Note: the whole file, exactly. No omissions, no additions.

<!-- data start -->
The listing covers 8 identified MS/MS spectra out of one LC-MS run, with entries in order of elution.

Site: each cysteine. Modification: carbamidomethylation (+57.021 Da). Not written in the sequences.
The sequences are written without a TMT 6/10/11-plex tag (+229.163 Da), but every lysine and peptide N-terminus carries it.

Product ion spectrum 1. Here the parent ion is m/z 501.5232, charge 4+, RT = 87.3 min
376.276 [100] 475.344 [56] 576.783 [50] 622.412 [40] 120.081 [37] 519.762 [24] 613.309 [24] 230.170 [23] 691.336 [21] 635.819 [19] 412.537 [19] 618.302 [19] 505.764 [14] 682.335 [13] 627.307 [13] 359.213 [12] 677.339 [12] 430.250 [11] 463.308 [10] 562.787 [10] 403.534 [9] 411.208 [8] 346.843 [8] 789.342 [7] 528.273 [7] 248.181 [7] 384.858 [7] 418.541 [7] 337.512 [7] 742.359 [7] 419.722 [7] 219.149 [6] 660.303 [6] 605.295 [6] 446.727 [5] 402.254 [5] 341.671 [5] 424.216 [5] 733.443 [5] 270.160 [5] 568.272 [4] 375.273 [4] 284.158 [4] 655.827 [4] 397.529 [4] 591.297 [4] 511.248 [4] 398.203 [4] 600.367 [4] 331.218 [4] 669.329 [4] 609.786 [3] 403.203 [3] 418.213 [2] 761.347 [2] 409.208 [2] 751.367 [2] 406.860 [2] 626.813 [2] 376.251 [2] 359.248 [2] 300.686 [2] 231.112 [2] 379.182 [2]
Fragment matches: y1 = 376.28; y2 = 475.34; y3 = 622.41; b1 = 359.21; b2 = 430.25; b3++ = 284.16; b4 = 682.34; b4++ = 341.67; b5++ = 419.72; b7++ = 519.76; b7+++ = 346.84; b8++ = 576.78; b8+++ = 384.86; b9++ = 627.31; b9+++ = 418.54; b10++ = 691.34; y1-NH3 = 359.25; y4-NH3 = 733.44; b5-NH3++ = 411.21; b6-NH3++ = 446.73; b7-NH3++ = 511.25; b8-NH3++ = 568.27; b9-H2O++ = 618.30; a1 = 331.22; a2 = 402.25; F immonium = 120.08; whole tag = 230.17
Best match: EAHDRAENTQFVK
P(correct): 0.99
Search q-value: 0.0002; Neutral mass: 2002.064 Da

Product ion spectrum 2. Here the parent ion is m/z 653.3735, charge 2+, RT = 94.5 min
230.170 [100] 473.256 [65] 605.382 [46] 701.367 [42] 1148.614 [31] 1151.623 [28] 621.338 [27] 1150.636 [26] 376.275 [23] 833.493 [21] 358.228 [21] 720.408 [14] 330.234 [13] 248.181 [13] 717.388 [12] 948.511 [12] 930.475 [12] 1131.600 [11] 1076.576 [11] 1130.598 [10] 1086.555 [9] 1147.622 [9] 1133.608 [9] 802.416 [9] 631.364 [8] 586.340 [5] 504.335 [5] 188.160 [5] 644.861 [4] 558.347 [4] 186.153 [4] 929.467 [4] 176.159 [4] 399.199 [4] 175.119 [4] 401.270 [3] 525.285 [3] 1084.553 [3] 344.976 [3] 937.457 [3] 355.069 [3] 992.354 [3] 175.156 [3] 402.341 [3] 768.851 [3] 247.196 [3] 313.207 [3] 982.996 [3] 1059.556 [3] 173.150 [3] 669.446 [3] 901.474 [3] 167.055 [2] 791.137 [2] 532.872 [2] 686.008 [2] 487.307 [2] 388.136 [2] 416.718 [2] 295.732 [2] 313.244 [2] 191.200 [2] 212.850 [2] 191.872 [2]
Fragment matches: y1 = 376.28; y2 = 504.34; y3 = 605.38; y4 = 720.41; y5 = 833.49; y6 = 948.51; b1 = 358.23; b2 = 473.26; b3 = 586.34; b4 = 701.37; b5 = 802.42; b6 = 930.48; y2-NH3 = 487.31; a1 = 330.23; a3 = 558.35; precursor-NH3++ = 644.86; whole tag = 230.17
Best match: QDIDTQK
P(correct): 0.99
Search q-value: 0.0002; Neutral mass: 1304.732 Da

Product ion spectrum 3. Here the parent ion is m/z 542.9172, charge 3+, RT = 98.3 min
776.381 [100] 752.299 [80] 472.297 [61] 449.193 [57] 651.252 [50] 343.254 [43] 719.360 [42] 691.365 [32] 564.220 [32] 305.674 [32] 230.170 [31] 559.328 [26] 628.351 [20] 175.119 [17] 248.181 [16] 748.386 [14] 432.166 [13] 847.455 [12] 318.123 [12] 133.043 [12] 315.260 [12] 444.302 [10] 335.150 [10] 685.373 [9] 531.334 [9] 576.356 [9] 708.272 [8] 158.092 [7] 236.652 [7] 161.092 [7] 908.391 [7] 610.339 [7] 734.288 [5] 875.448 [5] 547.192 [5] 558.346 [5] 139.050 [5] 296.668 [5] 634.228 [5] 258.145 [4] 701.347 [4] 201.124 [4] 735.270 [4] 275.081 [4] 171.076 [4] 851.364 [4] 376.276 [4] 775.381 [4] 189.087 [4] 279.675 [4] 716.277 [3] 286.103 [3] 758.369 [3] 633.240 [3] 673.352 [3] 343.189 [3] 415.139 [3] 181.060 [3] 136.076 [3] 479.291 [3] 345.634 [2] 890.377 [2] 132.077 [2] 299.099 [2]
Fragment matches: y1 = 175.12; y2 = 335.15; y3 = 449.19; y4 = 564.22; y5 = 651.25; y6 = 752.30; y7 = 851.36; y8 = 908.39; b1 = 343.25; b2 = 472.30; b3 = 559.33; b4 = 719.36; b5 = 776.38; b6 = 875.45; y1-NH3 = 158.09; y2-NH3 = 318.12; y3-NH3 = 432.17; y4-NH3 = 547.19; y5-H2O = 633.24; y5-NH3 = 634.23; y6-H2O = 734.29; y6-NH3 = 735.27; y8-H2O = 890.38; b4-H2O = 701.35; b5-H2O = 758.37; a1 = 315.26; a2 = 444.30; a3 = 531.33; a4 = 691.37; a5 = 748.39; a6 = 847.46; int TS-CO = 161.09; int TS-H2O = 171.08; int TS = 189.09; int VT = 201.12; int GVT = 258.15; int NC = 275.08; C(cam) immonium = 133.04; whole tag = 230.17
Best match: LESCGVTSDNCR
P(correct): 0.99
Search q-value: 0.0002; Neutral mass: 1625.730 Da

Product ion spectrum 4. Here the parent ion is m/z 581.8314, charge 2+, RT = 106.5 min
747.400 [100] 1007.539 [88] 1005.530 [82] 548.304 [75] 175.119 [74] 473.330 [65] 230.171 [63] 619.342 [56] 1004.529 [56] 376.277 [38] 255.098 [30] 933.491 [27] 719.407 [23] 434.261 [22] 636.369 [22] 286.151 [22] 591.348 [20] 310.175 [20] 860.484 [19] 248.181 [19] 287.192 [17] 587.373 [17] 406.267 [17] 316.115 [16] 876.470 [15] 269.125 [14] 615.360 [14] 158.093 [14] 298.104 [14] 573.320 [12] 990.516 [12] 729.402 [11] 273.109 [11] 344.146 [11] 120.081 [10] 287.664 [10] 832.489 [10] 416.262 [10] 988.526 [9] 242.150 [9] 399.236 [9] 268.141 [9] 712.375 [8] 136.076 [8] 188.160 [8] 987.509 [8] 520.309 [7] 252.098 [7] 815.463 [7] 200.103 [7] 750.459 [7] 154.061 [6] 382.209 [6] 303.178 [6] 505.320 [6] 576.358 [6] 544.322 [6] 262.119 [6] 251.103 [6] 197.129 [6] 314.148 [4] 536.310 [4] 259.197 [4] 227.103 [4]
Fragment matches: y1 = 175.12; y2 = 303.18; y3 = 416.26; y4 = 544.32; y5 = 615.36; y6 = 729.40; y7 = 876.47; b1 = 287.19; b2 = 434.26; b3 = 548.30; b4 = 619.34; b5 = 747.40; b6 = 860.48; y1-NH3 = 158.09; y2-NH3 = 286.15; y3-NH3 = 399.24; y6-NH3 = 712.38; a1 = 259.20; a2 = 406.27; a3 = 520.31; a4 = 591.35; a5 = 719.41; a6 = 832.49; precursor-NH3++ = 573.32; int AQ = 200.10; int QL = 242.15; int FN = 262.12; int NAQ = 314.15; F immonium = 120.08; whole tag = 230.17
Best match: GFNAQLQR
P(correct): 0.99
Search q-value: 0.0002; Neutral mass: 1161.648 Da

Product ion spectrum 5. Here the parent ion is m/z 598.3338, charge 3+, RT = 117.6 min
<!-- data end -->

The listing covers 8 identified MS/MS spectra out of one LC-MS run, with entries in order of elution.

Site: each cysteine. Modification: carbamidomethylation (+57.021 Da). Not written in the sequences.
The sequences are written without a TMT 6/10/11-plex tag (+229.163 Da), but every lysine and peptide N-terminus carries it.

Product ion spectrum 1. Here the parent ion is m/z 501.5232, charge 4+, RT = 87.3 min
376.276 [100] 475.344 [56] 576.783 [50] 622.412 [40] 120.081 [37] 519.762 [24] 613.309 [24] 230.170 [23] 691.336 [21] 635.819 [19] 412.537 [19] 618.302 [19] 505.764 [14] 682.335 [13] 627.307 [13] 359.213 [12] 677.339 [12] 430.250 [11] 463.308 [10] 562.787 [10] 403.534 [9] 411.208 [8] 346.843 [8] 789.342 [7] 528.273 [7] 248.181 [7] 384.858 [7] 418.541 [7] 337.512 [7] 742.359 [7] 419.722 [7] 219.149 [6] 660.303 [6] 605.295 [6] 446.727 [5] 402.254 [5] 341.671 [5] 424.216 [5] 733.443 [5] 270.160 [5] 568.272 [4] 375.273 [4] 284.158 [4] 655.827 [4] 397.529 [4] 591.297 [4] 511.248 [4] 398.203 [4] 600.367 [4] 331.218 [4] 669.329 [4] 609.786 [3] 403.203 [3] 418.213 [2] 761.347 [2] 409.208 [2] 751.367 [2] 406.860 [2] 626.813 [2] 376.251 [2] 359.248 [2] 300.686 [2] 231.112 [2] 379.182 [2]
Fragment matches: y1 = 376.28; y2 = 475.34; y3 = 622.41; b1 = 359.21; b2 = 430.25; b3++ = 284.16; b4 = 682.34; b4++ = 341.67; b5++ = 419.72; b7++ = 519.76; b7+++ = 346.84; b8++ = 576.78; b8+++ = 384.86; b9++ = 627.31; b9+++ = 418.54; b10++ = 691.34; y1-NH3 = 359.25; y4-NH3 = 733.44; b5-NH3++ = 411.21; b6-NH3++ = 446.73; b7-NH3++ = 511.25; b8-NH3++ = 568.27; b9-H2O++ = 618.30; a1 = 331.22; a2 = 402.25; F immonium = 120.08; whole tag = 230.17
Best match: EAHDRAENTQFVK
P(correct): 0.99
Search q-value: 0.0002; Neutral mass: 2002.064 Da

Product ion spectrum 2. Here the parent ion is m/z 653.3735, charge 2+, RT = 94.5 min
230.170 [100] 473.256 [65] 605.382 [46] 701.367 [42] 1148.614 [31] 1151.623 [28] 621.338 [27] 1150.636 [26] 376.275 [23] 833.493 [21] 358.228 [21] 720.408 [14] 330.234 [13] 248.181 [13] 717.388 [12] 948.511 [12] 930.475 [12] 1131.600 [11] 1076.576 [11] 1130.598 [10] 1086.555 [9] 1147.622 [9] 1133.608 [9] 802.416 [9] 631.364 [8] 586.340 [5] 504.335 [5] 188.160 [5] 644.861 [4] 558.347 [4] 186.153 [4] 929.467 [4] 176.159 [4] 399.199 [4] 175.119 [4] 401.270 [3] 525.285 [3] 1084.553 [3] 344.976 [3] 937.457 [3] 355.069 [3] 992.354 [3] 175.156 [3] 402.341 [3] 768.851 [3] 247.196 [3] 313.207 [3] 982.996 [3] 1059.556 [3] 173.150 [3] 669.446 [3] 901.474 [3] 167.055 [2] 791.137 [2] 532.872 [2] 686.008 [2] 487.307 [2] 388.136 [2] 416.718 [2] 295.732 [2] 313.244 [2] 191.200 [2] 212.850 [2] 191.872 [2]
Fragment matches: y1 = 376.28; y2 = 504.34; y3 = 605.38; y4 = 720.41; y5 = 833.49; y6 = 948.51; b1 = 358.23; b2 = 473.26; b3 = 586.34; b4 = 701.37; b5 = 802.42; b6 = 930.48; y2-NH3 = 487.31; a1 = 330.23; a3 = 558.35; precursor-NH3++ = 644.86; whole tag = 230.17
Best match: QDIDTQK
P(correct): 0.99
Search q-value: 0.0002; Neutral mass: 1304.732 Da

Product ion spectrum 3. Here the parent ion is m/z 542.9172, charge 3+, RT = 98.3 min
776.381 [100] 752.299 [80] 472.297 [61] 449.193 [57] 651.252 [50] 343.254 [43] 719.360 [42] 691.365 [32] 564.220 [32] 305.674 [32] 230.170 [31] 559.328 [26] 628.351 [20] 175.119 [17] 248.181 [16] 748.386 [14] 432.166 [13] 847.455 [12] 318.123 [12] 133.043 [12] 315.260 [12] 444.302 [10] 335.150 [10] 685.373 [9] 531.334 [9] 576.356 [9] 708.272 [8] 158.092 [7] 236.652 [7] 161.092 [7] 908.391 [7] 610.339 [7] 734.288 [5] 875.448 [5] 547.192 [5] 558.346 [5] 139.050 [5] 296.668 [5] 634.228 [5] 258.145 [4] 701.347 [4] 201.124 [4] 735.270 [4] 275.081 [4] 171.076 [4] 851.364 [4] 376.276 [4] 775.381 [4] 189.087 [4] 279.675 [4] 716.277 [3] 286.103 [3] 758.369 [3] 633.240 [3] 673.352 [3] 343.189 [3] 415.139 [3] 181.060 [3] 136.076 [3] 479.291 [3] 345.634 [2] 890.377 [2] 132.077 [2] 299.099 [2]
Fragment matches: y1 = 175.12; y2 = 335.15; y3 = 449.19; y4 = 564.22; y5 = 651.25; y6 = 752.30; y7 = 851.36; y8 = 908.39; b1 = 343.25; b2 = 472.30; b3 = 559.33; b4 = 719.36; b5 = 776.38; b6 = 875.45; y1-NH3 = 158.09; y2-NH3 = 318.12; y3-NH3 = 432.17; y4-NH3 = 547.19; y5-H2O = 633.24; y5-NH3 = 634.23; y6-H2O = 734.29; y6-NH3 = 735.27; y8-H2O = 890.38; b4-H2O = 701.35; b5-H2O = 758.37; a1 = 315.26; a2 = 444.30; a3 = 531.33; a4 = 691.37; a5 = 748.39; a6 = 847.46; int TS-CO = 161.09; int TS-H2O = 171.08; int TS = 189.09; int VT = 201.12; int GVT = 258.15; int NC = 275.08; C(cam) immonium = 133.04; whole tag = 230.17
Best match: LESCGVTSDNCR
P(correct): 0.99
Search q-value: 0.0002; Neutral mass: 1625.730 Da

Product ion spectrum 4. Here the parent ion is m/z 581.8314, charge 2+, RT = 106.5 min
747.400 [100] 1007.539 [88] 1005.530 [82] 548.304 [75] 175.119 [74] 473.330 [65] 230.171 [63] 619.342 [56] 1004.529 [56] 376.277 [38] 255.098 [30] 933.491 [27] 719.407 [23] 434.261 [22] 636.369 [22] 286.151 [22] 591.348 [20] 310.175 [20] 860.484 [19] 248.181 [19] 287.192 [17] 587.373 [17] 406.267 [17] 316.115 [16] 876.470 [15] 269.125 [14] 615.360 [14] 158.093 [14] 298.104 [14] 573.320 [12] 990.516 [12] 729.402 [11] 273.109 [11] 344.146 [11] 120.081 [10] 287.664 [10] 832.489 [10] 416.262 [10] 988.526 [9] 242.150 [9] 399.236 [9] 268.141 [9] 712.375 [8] 136.076 [8] 188.160 [8] 987.509 [8] 520.309 [7] 252.098 [7] 815.463 [7] 200.103 [7] 750.459 [7] 154.061 [6] 382.209 [6] 303.178 [6] 505.320 [6] 576.358 [6] 544.322 [6] 262.119 [6] 251.103 [6] 197.129 [6] 314.148 [4] 536.310 [4] 259.197 [4] 227.103 [4]
Fragment matches: y1 = 175.12; y2 = 303.18; y3 = 416.26; y4 = 544.32; y5 = 615.36; y6 = 729.40; y7 = 876.47; b1 = 287.19; b2 = 434.26; b3 = 548.30; b4 = 619.34; b5 = 747.40; b6 = 860.48; y1-NH3 = 158.09; y2-NH3 = 286.15; y3-NH3 = 399.24; y6-NH3 = 712.38; a1 = 259.20; a2 = 406.27; a3 = 520.31; a4 = 591.35; a5 = 719.41; a6 = 832.49; precursor-NH3++ = 573.32; int AQ = 200.10; int QL = 242.15; int FN = 262.12; int NAQ = 314.15; F immonium = 120.08; whole tag = 230.17
Best match: GFNAQLQR
P(correct): 0.99
Search q-value: 0.0002; Neutral mass: 1161.648 Da

Product ion spectrum 5. Here the parent ion is m/z 598.3338, charge 3+, RT = 117.6 min